A key leading indicator for the housing market plunged to its lowest reading since April of 2020, the latest sign that the Federal Reserve’s attempts to quell inflation has stifled sales of previously owned homes.
The National Association of Realtors’ index of pending home sales fell 7.1 percent in August, the trade group said Thursday.
The decline was bigger than even the most pessimistic estimates. Economists had been expecting a milder one percent decline following a 0.9 percent increase in July.
“Mortgage rates have been rising above 7% since August, which has diminished the pool of home buyers,” said Lawrence Yun, NAR chief economist. “Some would-be home buyers are taking a pause and readjusting their expectations about the location and type of home to better fit their budgets.”
Year over year, pending transactions dropped by 18.7 percent, the NAR said.
Mortgage rates rose to their highest in decades in August—and have continued to climb in September. In August, the average rate was 7.07 percent for a 30-year fixed mortgage. The last time the average rate exceeded seven percent for a month was 2002.
As of last week, the rate had climbed to 7.19 percent, the highest since 2001.
Most homeowners with mortgages are paying below six percent. Many bought homes or refinanced when rates were much lower. The sudden increase in mortgage rates during the Biden presidency has meant that homeowners who sell their homes must accept much larger higher rates on their next home. Many are choosing to stay put rather than trade into a seven percent plus mortgage.
The increase in rates means that a homeowner could buy a much less expensive house and still face a higher monthly payment. This has left many Americans essentially “locked in” to their current homes.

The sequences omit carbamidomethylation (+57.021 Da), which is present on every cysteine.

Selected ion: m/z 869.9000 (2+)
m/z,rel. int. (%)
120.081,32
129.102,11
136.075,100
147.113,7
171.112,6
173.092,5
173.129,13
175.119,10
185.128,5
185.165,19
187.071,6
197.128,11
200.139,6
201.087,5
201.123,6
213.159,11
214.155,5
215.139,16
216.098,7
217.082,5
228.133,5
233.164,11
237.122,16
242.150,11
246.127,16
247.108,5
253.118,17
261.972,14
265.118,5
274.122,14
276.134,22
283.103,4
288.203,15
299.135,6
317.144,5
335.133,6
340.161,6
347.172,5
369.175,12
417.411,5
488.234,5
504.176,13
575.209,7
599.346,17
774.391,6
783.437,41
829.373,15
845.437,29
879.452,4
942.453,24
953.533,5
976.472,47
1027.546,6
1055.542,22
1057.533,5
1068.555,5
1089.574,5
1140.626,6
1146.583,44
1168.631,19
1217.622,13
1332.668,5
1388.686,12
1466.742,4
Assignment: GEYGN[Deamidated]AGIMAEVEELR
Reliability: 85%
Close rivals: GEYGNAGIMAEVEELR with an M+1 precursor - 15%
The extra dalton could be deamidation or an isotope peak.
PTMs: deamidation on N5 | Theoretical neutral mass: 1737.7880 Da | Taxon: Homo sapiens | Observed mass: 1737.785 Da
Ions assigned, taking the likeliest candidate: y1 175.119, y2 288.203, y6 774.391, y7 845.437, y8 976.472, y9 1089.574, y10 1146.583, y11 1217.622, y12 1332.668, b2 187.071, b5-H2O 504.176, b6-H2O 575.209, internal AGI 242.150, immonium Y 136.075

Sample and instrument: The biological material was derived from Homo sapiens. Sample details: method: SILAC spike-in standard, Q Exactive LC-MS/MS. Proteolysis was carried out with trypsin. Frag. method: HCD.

Mortgage rates have responded to an increase in longer-term interest rates. Those rates are up because the Fed has hiked short-term rates and said that rates will have to stay elevated to bring inflation back down to two percent. Since Biden took office, the consumer price index is up around 16.2 percent, much higher than the cumulative 3.2 percent inflation in the equivalent period of the Trump administration.
As a result, the inventory of existing houses for sale is very low and prices are climbing. The combined effect of high rates and high prices has created the least affordable housing market in decades.
“It’s clear that increased housing inventory and better interest rates are essential to revive the housing market,” added Yun.
The Pending Home Sales Index is considered a forward looking indicator of home sales. It is based on contract signings that typically become closed sales 45 to 60 days later. In August, the index sank to 71.8. A reading of 100 is equal to the level of contract activity in 2001.
In April 2020, the pending home sales index dropped 21.8 percent to 69.0, the lowest level ever recorded since the series began in January 2001.